Information and Communications Technologies and Policy Development for E-Democracy in Malaysia

Information and Communications Technologies and Policy Development for E-Democracy in Malaysia

Bakar Abdul Gapar Abu (Monash University, Australia) and Graeme Johanson (Monash University, Australia)
DOI: 10.4018/978-1-60566-874-1.ch005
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This chapter discusses the prospect of Information and Communication Technologies (ICTs) enhancing Malaysia’s policy development processes through citizen engagement to enhance the development and implementation of electronic democracy (e-democracy). The Malaysian government promotes a diverse range of ICT initiatives which this chapter seeks to examine through a series of key questions: What are the initiatives and their objectives? How do these initiatives provide opportunities for civic education and citizen empowerment? Has the government through its public administrators actually started to engage citizens in policy development processes online? Are citizens ready to take part in these online initiatives? What sort of contribution can citizens provide to government online? In order to answer these questions, this chapter discusses the role of ICT planning, strategies, and initiatives to improve democratic practices. The chapter discusses four factors influencing the thinking of the Malaysian public service toward local conceptualization and implementation of e-democracy for better policy development. The answers are based on publications in the public domain and preliminary interviews with a handful of key informants.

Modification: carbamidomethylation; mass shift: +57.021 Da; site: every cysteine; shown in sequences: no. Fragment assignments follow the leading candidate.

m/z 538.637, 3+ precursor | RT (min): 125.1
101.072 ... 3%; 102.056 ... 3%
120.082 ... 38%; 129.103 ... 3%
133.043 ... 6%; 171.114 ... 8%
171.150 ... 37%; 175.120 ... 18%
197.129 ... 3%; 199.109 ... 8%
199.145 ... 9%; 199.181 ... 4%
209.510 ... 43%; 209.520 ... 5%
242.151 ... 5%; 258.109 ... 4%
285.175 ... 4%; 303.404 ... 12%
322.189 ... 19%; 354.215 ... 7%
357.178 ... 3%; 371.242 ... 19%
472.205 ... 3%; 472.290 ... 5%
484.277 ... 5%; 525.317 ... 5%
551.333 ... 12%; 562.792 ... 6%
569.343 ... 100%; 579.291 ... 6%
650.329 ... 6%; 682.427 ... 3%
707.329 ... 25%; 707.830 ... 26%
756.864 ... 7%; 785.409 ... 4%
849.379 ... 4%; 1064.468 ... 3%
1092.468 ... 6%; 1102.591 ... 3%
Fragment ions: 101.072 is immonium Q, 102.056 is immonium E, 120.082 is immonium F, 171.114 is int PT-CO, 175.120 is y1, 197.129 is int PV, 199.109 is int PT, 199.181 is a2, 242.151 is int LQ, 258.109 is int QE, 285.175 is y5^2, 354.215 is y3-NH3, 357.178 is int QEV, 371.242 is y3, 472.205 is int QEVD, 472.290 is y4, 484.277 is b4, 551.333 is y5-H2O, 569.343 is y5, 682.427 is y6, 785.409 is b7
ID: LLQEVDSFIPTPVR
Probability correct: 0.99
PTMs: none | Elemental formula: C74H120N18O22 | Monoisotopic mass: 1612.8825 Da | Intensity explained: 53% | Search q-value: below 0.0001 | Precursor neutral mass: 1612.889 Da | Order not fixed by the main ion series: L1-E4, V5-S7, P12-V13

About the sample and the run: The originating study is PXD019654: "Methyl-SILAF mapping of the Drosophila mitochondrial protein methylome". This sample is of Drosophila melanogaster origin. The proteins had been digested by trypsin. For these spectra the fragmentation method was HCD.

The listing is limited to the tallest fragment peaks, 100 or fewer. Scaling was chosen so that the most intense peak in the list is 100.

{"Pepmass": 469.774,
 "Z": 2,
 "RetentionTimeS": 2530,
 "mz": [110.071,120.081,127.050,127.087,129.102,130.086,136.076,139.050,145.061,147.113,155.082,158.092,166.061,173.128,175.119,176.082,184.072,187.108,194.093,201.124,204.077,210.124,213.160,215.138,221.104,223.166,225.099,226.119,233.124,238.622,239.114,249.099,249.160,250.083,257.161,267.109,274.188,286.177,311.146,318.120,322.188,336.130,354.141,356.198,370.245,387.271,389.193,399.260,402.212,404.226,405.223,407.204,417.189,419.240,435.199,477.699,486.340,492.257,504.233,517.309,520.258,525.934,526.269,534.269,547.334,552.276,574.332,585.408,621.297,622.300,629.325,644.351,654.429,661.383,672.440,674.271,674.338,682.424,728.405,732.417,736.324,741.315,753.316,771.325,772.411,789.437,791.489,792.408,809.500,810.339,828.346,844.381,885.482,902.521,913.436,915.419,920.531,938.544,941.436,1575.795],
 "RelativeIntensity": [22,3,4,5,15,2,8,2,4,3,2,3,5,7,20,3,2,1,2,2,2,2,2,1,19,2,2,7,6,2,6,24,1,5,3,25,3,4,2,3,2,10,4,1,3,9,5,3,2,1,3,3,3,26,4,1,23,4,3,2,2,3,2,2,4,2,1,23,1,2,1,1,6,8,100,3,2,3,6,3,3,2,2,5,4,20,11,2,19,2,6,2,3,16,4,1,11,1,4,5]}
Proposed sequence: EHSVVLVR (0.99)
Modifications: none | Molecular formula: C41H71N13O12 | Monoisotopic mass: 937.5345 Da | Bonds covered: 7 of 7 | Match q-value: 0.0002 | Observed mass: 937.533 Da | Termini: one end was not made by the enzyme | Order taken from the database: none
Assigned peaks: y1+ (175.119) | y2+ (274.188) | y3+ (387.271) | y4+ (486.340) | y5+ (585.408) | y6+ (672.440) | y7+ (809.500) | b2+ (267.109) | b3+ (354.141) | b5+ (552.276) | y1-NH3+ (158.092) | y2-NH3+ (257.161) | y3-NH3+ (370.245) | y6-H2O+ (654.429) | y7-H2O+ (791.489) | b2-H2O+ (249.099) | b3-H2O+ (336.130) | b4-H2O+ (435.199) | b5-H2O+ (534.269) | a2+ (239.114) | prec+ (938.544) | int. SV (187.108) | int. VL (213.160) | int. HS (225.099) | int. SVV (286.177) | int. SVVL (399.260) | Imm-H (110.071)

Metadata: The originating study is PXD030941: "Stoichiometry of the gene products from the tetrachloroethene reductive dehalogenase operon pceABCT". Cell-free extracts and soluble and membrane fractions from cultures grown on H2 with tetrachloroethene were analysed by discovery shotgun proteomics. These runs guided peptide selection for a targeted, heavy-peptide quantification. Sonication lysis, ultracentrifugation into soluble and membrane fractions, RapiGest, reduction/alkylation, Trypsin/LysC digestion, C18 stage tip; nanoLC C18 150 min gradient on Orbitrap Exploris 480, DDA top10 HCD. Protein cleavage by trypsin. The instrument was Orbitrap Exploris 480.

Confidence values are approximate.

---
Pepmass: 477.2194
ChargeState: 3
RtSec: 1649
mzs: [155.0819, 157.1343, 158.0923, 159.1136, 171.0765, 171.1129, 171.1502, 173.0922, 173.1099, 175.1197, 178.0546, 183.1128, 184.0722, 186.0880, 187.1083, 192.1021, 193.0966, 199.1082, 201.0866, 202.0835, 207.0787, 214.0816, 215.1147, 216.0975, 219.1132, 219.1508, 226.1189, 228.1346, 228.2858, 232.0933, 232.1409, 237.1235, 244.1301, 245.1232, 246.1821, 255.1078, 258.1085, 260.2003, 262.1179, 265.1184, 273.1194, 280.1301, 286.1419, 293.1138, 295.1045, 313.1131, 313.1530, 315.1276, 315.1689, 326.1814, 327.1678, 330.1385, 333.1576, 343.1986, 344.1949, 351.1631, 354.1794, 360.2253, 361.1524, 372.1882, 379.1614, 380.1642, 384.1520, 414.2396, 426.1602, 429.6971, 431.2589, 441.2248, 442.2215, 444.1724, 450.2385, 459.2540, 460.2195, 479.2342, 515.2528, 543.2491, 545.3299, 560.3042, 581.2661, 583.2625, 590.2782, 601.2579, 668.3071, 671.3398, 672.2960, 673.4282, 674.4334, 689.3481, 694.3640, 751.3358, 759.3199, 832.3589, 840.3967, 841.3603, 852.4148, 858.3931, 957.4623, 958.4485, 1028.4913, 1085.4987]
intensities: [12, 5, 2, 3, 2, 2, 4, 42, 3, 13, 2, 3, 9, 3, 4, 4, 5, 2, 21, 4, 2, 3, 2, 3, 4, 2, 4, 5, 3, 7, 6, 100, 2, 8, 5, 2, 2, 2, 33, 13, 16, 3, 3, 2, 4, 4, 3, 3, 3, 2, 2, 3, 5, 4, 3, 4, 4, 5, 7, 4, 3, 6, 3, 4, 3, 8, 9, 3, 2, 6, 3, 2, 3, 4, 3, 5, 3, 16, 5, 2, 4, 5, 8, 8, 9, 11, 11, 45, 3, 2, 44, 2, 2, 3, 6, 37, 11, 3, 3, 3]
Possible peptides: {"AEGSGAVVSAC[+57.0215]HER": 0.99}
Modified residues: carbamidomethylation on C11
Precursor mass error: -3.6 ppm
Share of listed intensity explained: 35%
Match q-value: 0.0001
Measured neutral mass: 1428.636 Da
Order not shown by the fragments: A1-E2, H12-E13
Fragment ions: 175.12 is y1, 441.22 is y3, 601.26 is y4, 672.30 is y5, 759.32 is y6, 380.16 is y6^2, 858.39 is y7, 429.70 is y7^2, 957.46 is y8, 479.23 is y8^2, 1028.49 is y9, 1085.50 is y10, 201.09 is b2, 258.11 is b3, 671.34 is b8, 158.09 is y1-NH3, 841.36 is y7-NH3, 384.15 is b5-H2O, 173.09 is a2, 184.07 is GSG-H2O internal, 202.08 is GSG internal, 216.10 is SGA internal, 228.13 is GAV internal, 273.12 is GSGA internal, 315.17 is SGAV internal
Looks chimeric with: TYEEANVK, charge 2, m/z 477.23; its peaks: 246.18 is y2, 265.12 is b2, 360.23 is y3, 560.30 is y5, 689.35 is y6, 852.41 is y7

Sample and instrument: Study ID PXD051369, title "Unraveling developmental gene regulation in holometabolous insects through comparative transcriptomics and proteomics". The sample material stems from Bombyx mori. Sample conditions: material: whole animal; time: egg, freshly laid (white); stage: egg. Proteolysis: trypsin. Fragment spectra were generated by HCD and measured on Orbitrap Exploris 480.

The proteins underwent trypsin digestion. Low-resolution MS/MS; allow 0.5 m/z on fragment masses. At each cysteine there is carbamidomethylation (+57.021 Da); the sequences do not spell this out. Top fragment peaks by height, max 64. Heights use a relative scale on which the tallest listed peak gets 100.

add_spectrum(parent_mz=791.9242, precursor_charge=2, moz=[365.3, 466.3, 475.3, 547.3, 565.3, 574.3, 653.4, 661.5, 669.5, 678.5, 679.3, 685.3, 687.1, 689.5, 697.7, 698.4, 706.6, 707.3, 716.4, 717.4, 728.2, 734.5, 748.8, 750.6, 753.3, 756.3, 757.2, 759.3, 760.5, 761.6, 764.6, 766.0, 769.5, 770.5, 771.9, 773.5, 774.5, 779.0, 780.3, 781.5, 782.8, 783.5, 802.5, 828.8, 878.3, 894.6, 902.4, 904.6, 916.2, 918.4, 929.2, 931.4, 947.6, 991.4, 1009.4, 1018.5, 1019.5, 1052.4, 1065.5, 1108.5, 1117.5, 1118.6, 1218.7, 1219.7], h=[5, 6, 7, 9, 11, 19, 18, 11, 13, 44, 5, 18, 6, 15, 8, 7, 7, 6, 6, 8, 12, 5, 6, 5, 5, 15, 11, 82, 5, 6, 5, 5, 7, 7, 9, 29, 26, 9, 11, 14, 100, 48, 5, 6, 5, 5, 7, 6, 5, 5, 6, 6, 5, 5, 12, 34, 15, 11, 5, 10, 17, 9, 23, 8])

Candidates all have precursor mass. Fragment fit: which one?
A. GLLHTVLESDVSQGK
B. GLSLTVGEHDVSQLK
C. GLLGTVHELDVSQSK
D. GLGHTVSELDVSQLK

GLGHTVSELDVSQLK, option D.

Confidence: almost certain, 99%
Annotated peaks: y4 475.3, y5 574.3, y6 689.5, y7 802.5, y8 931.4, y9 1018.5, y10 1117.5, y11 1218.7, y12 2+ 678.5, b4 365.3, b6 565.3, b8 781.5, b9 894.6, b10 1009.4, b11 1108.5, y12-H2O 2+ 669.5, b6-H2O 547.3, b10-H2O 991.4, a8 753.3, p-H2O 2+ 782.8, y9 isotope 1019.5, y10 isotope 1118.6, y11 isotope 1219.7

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Information and Communication Technologies (ICTs) play a potentially critical role in Malaysia’s vision to become a developed nation by the year 2020 (e.g., National Information Technology Council, 2000). The desire for development raises the need for efficient and effective ICT initiatives and programmes to support the national development planning of the country. Provision of ICTs could facilitate practical government-citizens engagement. Dialogue between citizens and government that enables citizens to be involved in public policies and decision-making is called ‘citizen participation’ (Baum, Neil, & Paul, 2001). Citizen participation with interactive ICTs and online applications can diminish traditional barriers of time, space and other physical restrictions on open, continuous policy development. According to the World Summit on the Information Society (WSIS, 2003), ICTs can potentially enable citizens to promote sustainable development in the policy development process. The inclusion of citizens in policy development processes is likely to better ensure a greater acceptance of policies and success of development, particularly for citizens living in a multicultural country like Malaysia.

The nature of Malaysia’s population, termed a ‘plural society’ (e.g., Embong, 2007; Hussin, 1990), resulted from colonial British rule in Malaya (now Malaysia). The British brought in Chinese and Indians in large numbers to serve their economic interests, whereby the Chinese were employed at tin mines and the Indians at rubber estates. Before independence, the Malays, Chinese and Indians as the majority communities in the country made a bargain whereby Malay hegemony in the political arena was recognized in return for Chinese and Indian citizenship status (Singh & Narayanan, 1989). The still-extant bargain gives the Chinese and Indians a status which was equivalent to that of Bumiputras except in politics. Bumiputra is a term used to describe ‘sons of the soil’, or indigenous people, including ethnic Malays and various indigenous groups such as the Orang Asli in the Peninsula Malaysia, Iban in Sarawak and Kadazan Dusun in Sabah. The ‘social contract’ brought the country into independence with the “promises [that the Chinese and Indians are] to help the Malays economically and [the Malays] to accept gradual non-Malay political equality” (Horowitz, 1985, p. 585). The bargain’s principles are preserved in an ongoing way with the adoption of democratic ideals in Malaysia. The nature of Malaysian plural society and its social contract are not reflected in ICT access because provisions of ICTs are guaranteed for the whole nation (Government of Malaysia, 1998a). However, the contract helps to understand the way Malaysian society reacts to and adapts interactive ICTs.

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